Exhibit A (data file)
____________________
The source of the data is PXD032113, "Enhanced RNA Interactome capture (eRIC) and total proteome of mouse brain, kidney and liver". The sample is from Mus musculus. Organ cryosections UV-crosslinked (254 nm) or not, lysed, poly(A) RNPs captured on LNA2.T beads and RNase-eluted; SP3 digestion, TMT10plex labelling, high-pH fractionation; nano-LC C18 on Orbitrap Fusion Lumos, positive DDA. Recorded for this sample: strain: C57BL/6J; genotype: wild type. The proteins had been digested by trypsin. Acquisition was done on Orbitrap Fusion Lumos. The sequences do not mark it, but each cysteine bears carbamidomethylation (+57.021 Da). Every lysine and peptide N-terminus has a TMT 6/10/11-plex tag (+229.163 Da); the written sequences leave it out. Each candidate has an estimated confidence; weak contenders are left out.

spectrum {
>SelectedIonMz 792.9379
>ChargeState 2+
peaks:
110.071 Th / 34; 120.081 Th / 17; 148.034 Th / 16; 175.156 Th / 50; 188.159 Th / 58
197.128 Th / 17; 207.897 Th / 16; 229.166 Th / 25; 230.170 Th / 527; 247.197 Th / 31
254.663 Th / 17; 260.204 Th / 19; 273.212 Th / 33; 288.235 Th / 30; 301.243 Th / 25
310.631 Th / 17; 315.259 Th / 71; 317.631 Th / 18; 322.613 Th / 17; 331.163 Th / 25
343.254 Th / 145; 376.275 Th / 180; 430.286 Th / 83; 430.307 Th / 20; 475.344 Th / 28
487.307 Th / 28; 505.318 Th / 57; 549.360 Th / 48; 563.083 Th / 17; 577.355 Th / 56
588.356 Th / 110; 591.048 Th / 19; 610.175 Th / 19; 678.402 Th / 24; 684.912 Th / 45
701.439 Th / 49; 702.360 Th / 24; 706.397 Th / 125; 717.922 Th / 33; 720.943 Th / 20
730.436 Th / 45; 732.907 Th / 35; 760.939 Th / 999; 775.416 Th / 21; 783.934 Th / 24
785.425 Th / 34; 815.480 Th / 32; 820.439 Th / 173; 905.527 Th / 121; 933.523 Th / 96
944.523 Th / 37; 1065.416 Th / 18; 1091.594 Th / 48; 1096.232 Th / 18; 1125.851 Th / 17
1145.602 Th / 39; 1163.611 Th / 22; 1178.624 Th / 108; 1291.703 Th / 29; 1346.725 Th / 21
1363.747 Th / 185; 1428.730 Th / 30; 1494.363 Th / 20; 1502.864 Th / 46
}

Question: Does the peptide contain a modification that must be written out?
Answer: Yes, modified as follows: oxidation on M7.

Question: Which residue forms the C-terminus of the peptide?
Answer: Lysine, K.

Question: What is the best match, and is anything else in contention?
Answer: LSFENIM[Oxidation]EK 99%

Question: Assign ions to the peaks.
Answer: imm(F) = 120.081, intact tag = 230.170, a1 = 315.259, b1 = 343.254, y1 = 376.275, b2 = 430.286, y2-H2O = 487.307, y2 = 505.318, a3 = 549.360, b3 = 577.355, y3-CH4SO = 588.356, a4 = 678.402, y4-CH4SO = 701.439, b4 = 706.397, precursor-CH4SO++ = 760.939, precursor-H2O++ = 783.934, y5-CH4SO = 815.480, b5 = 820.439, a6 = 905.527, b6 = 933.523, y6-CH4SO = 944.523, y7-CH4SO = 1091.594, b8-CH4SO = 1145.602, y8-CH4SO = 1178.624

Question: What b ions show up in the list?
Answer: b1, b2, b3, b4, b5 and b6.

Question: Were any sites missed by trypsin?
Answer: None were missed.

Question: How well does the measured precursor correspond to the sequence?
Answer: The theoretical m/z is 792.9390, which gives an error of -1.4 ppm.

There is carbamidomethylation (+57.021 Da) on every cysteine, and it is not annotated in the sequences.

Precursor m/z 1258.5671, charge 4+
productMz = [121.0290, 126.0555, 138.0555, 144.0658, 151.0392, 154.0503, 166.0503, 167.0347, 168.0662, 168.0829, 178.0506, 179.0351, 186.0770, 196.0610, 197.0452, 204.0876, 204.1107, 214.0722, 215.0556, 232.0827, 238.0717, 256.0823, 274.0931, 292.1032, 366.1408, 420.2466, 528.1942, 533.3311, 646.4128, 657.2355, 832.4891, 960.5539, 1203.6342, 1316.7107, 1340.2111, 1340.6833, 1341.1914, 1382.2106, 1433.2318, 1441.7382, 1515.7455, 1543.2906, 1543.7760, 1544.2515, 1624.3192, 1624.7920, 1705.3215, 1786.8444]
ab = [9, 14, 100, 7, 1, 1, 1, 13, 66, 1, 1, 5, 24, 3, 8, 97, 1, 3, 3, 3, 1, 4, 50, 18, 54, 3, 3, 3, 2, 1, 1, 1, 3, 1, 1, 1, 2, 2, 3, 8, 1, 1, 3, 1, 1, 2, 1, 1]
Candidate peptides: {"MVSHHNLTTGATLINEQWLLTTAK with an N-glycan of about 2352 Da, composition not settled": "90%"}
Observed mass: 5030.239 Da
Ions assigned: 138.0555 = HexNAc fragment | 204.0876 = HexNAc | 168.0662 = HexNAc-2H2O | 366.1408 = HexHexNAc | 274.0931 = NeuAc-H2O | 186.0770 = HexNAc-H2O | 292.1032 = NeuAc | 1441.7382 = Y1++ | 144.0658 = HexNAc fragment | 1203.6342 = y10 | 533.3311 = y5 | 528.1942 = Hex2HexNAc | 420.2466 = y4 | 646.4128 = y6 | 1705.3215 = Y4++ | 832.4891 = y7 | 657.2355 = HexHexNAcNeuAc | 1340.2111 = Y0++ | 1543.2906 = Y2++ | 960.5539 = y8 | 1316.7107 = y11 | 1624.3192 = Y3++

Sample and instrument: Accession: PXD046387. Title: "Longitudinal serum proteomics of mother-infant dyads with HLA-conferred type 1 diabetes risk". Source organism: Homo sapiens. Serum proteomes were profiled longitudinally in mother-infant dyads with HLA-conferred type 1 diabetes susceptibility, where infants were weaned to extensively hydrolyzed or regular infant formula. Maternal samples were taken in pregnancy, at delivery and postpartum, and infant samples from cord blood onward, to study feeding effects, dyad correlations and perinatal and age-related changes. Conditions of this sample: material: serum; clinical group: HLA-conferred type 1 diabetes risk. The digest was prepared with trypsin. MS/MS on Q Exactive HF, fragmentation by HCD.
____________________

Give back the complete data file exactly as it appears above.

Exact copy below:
The source of the data is PXD032113, "Enhanced RNA Interactome capture (eRIC) and total proteome of mouse brain, kidney and liver". The sample is from Mus musculus. Organ cryosections UV-crosslinked (254 nm) or not, lysed, poly(A) RNPs captured on LNA2.T beads and RNase-eluted; SP3 digestion, TMT10plex labelling, high-pH fractionation; nano-LC C18 on Orbitrap Fusion Lumos, positive DDA. Recorded for this sample: strain: C57BL/6J; genotype: wild type. The proteins had been digested by trypsin. Acquisition was done on Orbitrap Fusion Lumos. The sequences do not mark it, but each cysteine bears carbamidomethylation (+57.021 Da). Every lysine and peptide N-terminus has a TMT 6/10/11-plex tag (+229.163 Da); the written sequences leave it out. Each candidate has an estimated confidence; weak contenders are left out.

spectrum {
>SelectedIonMz 792.9379
>ChargeState 2+
peaks:
110.071 Th / 34; 120.081 Th / 17; 148.034 Th / 16; 175.156 Th / 50; 188.159 Th / 58
197.128 Th / 17; 207.897 Th / 16; 229.166 Th / 25; 230.170 Th / 527; 247.197 Th / 31
254.663 Th / 17; 260.204 Th / 19; 273.212 Th / 33; 288.235 Th / 30; 301.243 Th / 25
310.631 Th / 17; 315.259 Th / 71; 317.631 Th / 18; 322.613 Th / 17; 331.163 Th / 25
343.254 Th / 145; 376.275 Th / 180; 430.286 Th / 83; 430.307 Th / 20; 475.344 Th / 28
487.307 Th / 28; 505.318 Th / 57; 549.360 Th / 48; 563.083 Th / 17; 577.355 Th / 56
588.356 Th / 110; 591.048 Th / 19; 610.175 Th / 19; 678.402 Th / 24; 684.912 Th / 45
701.439 Th / 49; 702.360 Th / 24; 706.397 Th / 125; 717.922 Th / 33; 720.943 Th / 20
730.436 Th / 45; 732.907 Th / 35; 760.939 Th / 999; 775.416 Th / 21; 783.934 Th / 24
785.425 Th / 34; 815.480 Th / 32; 820.439 Th / 173; 905.527 Th / 121; 933.523 Th / 96
944.523 Th / 37; 1065.416 Th / 18; 1091.594 Th / 48; 1096.232 Th / 18; 1125.851 Th / 17
1145.602 Th / 39; 1163.611 Th / 22; 1178.624 Th / 108; 1291.703 Th / 29; 1346.725 Th / 21
1363.747 Th / 185; 1428.730 Th / 30; 1494.363 Th / 20; 1502.864 Th / 46
}

Question: Does the peptide contain a modification that must be written out?
Answer: Yes, modified as follows: oxidation on M7.

Question: Which residue forms the C-terminus of the peptide?
Answer: Lysine, K.

Question: What is the best match, and is anything else in contention?
Answer: LSFENIM[Oxidation]EK 99%

Question: Assign ions to the peaks.
Answer: imm(F) = 120.081, intact tag = 230.170, a1 = 315.259, b1 = 343.254, y1 = 376.275, b2 = 430.286, y2-H2O = 487.307, y2 = 505.318, a3 = 549.360, b3 = 577.355, y3-CH4SO = 588.356, a4 = 678.402, y4-CH4SO = 701.439, b4 = 706.397, precursor-CH4SO++ = 760.939, precursor-H2O++ = 783.934, y5-CH4SO = 815.480, b5 = 820.439, a6 = 905.527, b6 = 933.523, y6-CH4SO = 944.523, y7-CH4SO = 1091.594, b8-CH4SO = 1145.602, y8-CH4SO = 1178.624

Question: What b ions show up in the list?
Answer: b1, b2, b3, b4, b5 and b6.

Question: Were any sites missed by trypsin?
Answer: None were missed.

Question: How well does the measured precursor correspond to the sequence?
Answer: The theoretical m/z is 792.9390, which gives an error of -1.4 ppm.

There is carbamidomethylation (+57.021 Da) on every cysteine, and it is not annotated in the sequences.

Precursor m/z 1258.5671, charge 4+
productMz = [121.0290, 126.0555, 138.0555, 144.0658, 151.0392, 154.0503, 166.0503, 167.0347, 168.0662, 168.0829, 178.0506, 179.0351, 186.0770, 196.0610, 197.0452, 204.0876, 204.1107, 214.0722, 215.0556, 232.0827, 238.0717, 256.0823, 274.0931, 292.1032, 366.1408, 420.2466, 528.1942, 533.3311, 646.4128, 657.2355, 832.4891, 960.5539, 1203.6342, 1316.7107, 1340.2111, 1340.6833, 1341.1914, 1382.2106, 1433.2318, 1441.7382, 1515.7455, 1543.2906, 1543.7760, 1544.2515, 1624.3192, 1624.7920, 1705.3215, 1786.8444]
ab = [9, 14, 100, 7, 1, 1, 1, 13, 66, 1, 1, 5, 24, 3, 8, 97, 1, 3, 3, 3, 1, 4, 50, 18, 54, 3, 3, 3, 2, 1, 1, 1, 3, 1, 1, 1, 2, 2, 3, 8, 1, 1, 3, 1, 1, 2, 1, 1]
Candidate peptides: {"MVSHHNLTTGATLINEQWLLTTAK with an N-glycan of about 2352 Da, composition not settled": "90%"}
Observed mass: 5030.239 Da
Ions assigned: 138.0555 = HexNAc fragment | 204.0876 = HexNAc | 168.0662 = HexNAc-2H2O | 366.1408 = HexHexNAc | 274.0931 = NeuAc-H2O | 186.0770 = HexNAc-H2O | 292.1032 = NeuAc | 1441.7382 = Y1++ | 144.0658 = HexNAc fragment | 1203.6342 = y10 | 533.3311 = y5 | 528.1942 = Hex2HexNAc | 420.2466 = y4 | 646.4128 = y6 | 1705.3215 = Y4++ | 832.4891 = y7 | 657.2355 = HexHexNAcNeuAc | 1340.2111 = Y0++ | 1543.2906 = Y2++ | 960.5539 = y8 | 1316.7107 = y11 | 1624.3192 = Y3++

Sample and instrument: Accession: PXD046387. Title: "Longitudinal serum proteomics of mother-infant dyads with HLA-conferred type 1 diabetes risk". Source organism: Homo sapiens. Serum proteomes were profiled longitudinally in mother-infant dyads with HLA-conferred type 1 diabetes susceptibility, where infants were weaned to extensively hydrolyzed or regular infant formula. Maternal samples were taken in pregnancy, at delivery and postpartum, and infant samples from cord blood onward, to study feeding effects, dyad correlations and perinatal and age-related changes. Conditions of this sample: material: serum; clinical group: HLA-conferred type 1 diabetes risk. The digest was prepared with trypsin. MS/MS on Q Exactive HF, fragmentation by HCD.